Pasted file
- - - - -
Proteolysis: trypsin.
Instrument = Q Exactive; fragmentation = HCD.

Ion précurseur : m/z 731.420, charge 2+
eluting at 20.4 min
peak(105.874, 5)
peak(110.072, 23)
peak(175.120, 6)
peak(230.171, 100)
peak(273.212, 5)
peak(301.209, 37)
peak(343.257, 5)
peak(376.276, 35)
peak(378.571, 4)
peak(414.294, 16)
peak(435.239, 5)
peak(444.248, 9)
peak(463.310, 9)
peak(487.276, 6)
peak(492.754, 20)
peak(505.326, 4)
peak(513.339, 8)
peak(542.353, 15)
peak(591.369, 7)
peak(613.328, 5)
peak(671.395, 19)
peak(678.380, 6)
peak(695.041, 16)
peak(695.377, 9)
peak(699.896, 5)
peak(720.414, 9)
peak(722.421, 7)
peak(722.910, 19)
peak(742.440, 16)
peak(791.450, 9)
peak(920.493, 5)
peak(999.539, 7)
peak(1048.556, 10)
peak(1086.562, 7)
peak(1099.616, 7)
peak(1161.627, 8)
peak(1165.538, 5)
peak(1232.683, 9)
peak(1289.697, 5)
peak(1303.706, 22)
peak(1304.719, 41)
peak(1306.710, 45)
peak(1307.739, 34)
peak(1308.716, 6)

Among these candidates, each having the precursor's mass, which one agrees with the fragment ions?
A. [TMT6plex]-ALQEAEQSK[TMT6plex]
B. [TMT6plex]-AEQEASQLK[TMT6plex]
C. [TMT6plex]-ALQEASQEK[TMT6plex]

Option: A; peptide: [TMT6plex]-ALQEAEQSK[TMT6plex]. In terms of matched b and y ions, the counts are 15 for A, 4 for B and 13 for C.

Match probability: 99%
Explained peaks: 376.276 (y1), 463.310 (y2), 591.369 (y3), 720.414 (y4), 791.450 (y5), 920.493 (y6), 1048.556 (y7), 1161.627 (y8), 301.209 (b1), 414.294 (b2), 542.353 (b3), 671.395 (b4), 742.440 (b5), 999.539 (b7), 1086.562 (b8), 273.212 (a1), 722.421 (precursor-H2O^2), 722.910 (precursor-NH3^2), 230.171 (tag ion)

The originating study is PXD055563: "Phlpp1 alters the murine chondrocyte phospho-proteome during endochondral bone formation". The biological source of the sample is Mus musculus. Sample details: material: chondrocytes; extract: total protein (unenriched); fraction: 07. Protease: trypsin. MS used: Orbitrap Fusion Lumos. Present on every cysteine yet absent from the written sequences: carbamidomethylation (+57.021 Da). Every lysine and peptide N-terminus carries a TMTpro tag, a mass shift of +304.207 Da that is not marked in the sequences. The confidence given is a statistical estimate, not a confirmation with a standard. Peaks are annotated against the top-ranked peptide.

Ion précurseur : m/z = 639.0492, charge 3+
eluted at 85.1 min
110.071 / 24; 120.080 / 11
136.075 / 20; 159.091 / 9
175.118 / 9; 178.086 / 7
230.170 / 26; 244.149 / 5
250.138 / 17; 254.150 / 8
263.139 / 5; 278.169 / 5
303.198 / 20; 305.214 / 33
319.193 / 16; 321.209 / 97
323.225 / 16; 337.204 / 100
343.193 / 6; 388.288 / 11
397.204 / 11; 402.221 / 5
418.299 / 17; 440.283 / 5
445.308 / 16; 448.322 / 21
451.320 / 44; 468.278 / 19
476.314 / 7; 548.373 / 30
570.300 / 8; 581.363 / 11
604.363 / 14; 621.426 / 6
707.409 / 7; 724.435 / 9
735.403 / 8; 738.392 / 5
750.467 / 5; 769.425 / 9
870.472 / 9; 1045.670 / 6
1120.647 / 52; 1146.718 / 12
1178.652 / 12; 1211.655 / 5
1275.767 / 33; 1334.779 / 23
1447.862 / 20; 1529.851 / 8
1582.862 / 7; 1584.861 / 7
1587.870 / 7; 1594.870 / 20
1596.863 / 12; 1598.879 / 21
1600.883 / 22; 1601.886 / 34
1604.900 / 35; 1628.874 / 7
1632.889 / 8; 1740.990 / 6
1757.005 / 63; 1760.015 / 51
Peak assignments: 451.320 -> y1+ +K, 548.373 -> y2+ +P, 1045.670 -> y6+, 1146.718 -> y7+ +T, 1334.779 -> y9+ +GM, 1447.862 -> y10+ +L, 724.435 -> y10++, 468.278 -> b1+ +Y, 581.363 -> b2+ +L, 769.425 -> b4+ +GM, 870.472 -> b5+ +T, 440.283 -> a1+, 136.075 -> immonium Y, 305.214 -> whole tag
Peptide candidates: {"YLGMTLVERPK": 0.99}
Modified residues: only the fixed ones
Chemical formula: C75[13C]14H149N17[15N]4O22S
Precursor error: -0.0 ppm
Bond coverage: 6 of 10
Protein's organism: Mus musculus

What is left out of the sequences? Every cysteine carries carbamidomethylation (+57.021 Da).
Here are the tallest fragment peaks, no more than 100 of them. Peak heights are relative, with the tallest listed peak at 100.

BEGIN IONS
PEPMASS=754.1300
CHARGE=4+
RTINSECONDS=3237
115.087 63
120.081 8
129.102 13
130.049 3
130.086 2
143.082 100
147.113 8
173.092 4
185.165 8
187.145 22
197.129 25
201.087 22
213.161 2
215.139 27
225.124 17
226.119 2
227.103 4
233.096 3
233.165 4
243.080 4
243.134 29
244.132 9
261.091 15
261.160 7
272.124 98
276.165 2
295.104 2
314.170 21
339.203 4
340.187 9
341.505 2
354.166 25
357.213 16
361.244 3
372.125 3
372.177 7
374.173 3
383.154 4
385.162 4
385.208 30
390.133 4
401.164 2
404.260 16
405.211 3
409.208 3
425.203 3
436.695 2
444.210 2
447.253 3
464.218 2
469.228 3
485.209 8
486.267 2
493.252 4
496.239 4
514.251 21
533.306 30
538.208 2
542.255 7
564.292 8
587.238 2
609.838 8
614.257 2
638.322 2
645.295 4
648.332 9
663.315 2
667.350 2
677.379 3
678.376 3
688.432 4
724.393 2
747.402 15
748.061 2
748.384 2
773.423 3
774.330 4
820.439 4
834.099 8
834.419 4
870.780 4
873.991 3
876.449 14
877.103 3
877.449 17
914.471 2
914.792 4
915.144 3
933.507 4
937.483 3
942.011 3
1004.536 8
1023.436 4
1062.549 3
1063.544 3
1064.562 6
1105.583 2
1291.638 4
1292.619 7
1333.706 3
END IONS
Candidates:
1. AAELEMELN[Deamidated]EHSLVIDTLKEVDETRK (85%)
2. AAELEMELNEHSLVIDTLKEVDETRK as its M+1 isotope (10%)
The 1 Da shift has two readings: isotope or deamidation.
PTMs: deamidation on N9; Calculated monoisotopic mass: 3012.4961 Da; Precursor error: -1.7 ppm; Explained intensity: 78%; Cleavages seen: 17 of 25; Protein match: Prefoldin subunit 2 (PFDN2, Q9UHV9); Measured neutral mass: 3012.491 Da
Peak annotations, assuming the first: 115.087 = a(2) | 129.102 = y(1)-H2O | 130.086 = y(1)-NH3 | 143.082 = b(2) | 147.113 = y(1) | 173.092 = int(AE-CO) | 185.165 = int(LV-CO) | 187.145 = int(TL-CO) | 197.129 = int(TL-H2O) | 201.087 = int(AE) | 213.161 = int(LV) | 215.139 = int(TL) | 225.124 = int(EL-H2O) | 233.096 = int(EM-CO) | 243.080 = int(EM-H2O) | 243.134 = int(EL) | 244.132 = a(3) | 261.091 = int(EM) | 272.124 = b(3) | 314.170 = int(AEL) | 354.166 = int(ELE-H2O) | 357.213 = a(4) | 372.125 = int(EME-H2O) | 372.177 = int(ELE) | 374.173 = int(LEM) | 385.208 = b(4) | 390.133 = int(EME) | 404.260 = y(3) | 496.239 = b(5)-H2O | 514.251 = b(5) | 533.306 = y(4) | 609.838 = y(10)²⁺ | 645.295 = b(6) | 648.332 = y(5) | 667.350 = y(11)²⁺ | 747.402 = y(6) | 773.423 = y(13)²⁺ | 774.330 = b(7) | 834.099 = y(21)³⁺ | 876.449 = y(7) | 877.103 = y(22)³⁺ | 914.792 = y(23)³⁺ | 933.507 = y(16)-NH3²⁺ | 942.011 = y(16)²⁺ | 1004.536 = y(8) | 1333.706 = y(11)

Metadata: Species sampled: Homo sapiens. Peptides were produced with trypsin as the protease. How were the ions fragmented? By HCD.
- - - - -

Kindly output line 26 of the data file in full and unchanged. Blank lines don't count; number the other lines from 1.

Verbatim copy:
peak(678.380, 6)